Grand Marshals named for Daytona Community Motorsports Parade: Alli Owens, a Daytona Beach native, is proud to announce that she will serve as the Co-Grand Marshal for the Inaugural Community Motorsports Parade. The event, which marks the start of Daytona Speedweeks festivities, is being held on February 2, 2008 in conjunction with the Community Motorsports Festival. NASCAR driver Mike Skinner is the other Co-Grand Marshal. Owens is entering her rookie season in the ARCA RE/MAX Series. Driving the #12 ElectrifyingCareers.com Chevy, the 19-year-old is making her first start on the famed 2.5-mile superspeedway. The parade, which is scheduled to begin at 10:00am/et, starts at Lincoln and Mary McLeod Blvd. runs to Beach St. to Magnolia Ave. to City Island.(PR)


      Petty to serve as honorary starter for Daytona 500

      Daytona International Speedway officials say seven-time Daytona 500 champion Richard Petty will serve as honorary starter for the 50th running of the historic race on Feb. 17.

      Petty will wave the green flag to start the race at 3:30 p.m. EST.

      "We are so honored and proud to have Richard Petty drop the green flag to get the most anticipated event in racing history underway," Daytona President Robin Braig said. "Richard and the Daytona 500 are synonymous with NASCAR's biggest, richest and most prestigious race, and we're thrilled to have him get the 50th spectacle under way."


      Eury Sr. staying on as JR Motorsports crew chief


      JR Motorsports tried to find a permanent crew chief for driver Brad Keselowski in the Nationwide Series, but in the end, the team has decided to stick with Tony Eury Sr.


      Eury Sr., who joined the team last year as director of competition, took over as Keselowski's crew chief last October. Eury Sr. took the crew chief role on an interim basis, but team owner Dale Earnhardt Jr. asked Eury to stay on this year.


      "I tried to hire a crew chief all winter long," Eury said recently. "We just never really found that person we wanted. We had two guys on the hook one time we thought we were going to hire."


      Neither worked out, Eury said.


      "Dale Jr. just came to me and asked me if I could do it" Eury said. "He thought Brad would be better off if I helped him. He said, 'If you don't mind doing it this year, I wish you would, just to help Brad out.' I said I would."


      Keselowski, 23, begins his first full season with the team, which has also merged with Hendrick Motorsports' Nationwide operation.


      Truck Series Schedule Revised
      CSD Staff

      The 2008 NASCAR Craftsman Truck Series schedule of 25 races has been revised.

      Kentucky Speedway’s previously announced race of Saturday, July 12 has been rescheduled for Saturday, July 19. The switch resolves a conflict with the July 12 NASCAR Sprint Cup Series event at Chicagoland Speedway that in past years was held on Sunday afternoon but becomes a Saturday night race in 2008.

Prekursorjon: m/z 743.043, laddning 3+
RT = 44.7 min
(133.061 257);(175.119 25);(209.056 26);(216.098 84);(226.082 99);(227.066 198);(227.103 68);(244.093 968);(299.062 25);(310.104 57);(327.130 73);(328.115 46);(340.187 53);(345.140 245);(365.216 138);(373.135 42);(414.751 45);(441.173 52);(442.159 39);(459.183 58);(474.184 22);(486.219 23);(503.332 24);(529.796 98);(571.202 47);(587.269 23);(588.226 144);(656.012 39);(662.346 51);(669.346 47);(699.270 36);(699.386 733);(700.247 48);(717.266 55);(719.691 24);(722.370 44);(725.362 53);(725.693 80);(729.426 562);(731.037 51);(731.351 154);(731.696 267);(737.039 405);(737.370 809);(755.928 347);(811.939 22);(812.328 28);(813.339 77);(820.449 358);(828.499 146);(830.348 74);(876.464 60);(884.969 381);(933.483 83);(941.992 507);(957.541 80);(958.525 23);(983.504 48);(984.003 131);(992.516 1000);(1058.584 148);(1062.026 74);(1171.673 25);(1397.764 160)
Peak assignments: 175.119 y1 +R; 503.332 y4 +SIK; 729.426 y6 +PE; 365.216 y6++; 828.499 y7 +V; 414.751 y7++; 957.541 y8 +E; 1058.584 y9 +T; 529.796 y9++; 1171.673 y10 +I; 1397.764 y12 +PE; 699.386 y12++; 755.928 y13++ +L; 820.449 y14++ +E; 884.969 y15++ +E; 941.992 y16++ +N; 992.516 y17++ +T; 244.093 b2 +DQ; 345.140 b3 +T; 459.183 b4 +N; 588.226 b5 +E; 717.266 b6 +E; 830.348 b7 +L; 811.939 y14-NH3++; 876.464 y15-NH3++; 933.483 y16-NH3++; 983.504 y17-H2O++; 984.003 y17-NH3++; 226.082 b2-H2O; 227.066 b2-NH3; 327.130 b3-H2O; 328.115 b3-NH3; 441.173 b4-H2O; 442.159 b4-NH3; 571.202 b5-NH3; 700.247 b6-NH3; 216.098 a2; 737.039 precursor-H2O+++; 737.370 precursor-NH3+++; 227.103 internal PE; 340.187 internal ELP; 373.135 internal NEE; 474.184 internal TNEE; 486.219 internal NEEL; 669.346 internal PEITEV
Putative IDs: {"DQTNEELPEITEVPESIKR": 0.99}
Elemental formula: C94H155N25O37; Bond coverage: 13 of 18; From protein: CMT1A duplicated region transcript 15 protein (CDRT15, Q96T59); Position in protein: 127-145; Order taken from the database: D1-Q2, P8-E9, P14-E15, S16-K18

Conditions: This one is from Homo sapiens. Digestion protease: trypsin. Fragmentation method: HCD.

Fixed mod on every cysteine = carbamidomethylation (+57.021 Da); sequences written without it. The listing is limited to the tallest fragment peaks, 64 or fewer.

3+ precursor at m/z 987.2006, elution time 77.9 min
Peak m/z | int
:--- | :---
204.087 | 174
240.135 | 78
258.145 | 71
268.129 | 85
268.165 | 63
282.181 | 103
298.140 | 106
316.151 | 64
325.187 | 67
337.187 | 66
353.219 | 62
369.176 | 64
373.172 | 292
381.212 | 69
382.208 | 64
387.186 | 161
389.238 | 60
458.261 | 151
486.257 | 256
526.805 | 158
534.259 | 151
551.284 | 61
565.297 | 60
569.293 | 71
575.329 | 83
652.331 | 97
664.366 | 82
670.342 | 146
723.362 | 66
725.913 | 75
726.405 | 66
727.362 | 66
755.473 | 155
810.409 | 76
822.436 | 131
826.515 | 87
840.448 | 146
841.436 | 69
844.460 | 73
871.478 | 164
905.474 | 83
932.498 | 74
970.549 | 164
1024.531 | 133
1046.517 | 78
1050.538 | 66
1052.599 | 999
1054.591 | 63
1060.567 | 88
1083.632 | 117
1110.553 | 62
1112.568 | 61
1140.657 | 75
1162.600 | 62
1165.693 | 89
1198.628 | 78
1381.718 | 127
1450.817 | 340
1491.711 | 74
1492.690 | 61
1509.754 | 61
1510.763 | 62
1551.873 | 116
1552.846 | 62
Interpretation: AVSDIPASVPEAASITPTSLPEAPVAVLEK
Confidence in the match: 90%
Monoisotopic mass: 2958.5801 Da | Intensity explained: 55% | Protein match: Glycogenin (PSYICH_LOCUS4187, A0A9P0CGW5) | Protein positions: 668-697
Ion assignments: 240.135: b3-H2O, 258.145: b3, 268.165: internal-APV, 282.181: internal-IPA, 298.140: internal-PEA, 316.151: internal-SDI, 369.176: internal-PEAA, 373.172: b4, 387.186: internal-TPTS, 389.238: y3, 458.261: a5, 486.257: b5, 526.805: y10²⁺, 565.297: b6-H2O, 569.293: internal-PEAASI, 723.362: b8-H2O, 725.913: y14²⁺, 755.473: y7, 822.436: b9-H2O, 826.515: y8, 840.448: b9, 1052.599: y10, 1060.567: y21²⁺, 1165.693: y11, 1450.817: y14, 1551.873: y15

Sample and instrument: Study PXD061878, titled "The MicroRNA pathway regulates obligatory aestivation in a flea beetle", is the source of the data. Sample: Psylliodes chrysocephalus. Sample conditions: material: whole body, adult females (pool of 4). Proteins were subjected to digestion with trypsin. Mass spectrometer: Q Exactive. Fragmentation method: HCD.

Welcome to Diesel's Dirt Road: an open forum for fed-up fans

      By Marty Smith/ESPN.com


      SAN DIEGO -- Door-To-Door is on hiatus this week, folks. In its place: Diesel's Dirt Road, an open forum for fed-up NASCAR fans to voice disdain with everything from the Top-35 rule to Brian France's sleeves. For real.


      It's crazy sometimes, this job. I know there are satisfied fans out there, because the grandstands are at least marginally occupied everywhere we go. But I don't hear much from those folks. I don't get e-mails raving about how great a job Mike Helton and Brian France and John Darby are doing leading NASCAR, only ones that criticize -- often harshly -- for this or that or the other.


      No doubt NASCAR has its flaws. Several, in fact. But damn, man, the sport is doing OK. Most of the issues are fixable. And to be quite honest, a lot of times when I think something NASCAR has done is utterly ridiculous (and say so), Helton or Darby will take a moment to explain it to me and suddenly I feel like a jackass.


      And I'm not saying it's all peaches, either. Far from it. NASCAR needs some fixing and the brain trust knows it -- and I know it and you know it. And when France admitted last week that NASCAR had forsaken its core fan base in recent years and seeks to restore that trust moving forward, it was a big step that took some guts.

      But again, it's show me, don't tell me.


      Last week's Door-To-Door -- which centered on France's admittance that NASCAR needs to steer back a little to its roots -- triggered a firestorm of angst-filled feedback. Now I know how Jeff Gordon feels when all those boos rain down from the heavens.


      The fans want to be heard but don't feel they have an outlet. The media is that outlet.


      Welcome to Diesel's Dirt Road, where the Haterade is always on tap.


      Hello Marty,

      I just read your article about NASCAR going back to its roots. Very good and I agree with everything. But if NASCAR wants its credibility back, it seems to me that they should bring the car right off the showroom floor like they did back in the day.


      That's what people from the old-school racing want. I want to be able to say, "Yeah, I have a Chevy just like that home in the garage." Wasn't the old saying, "Win on Sunday ... Sale on Monday"? I think it would help with GM, Ford and Dodge. (Toyota is a bad word for real NASCAR fans).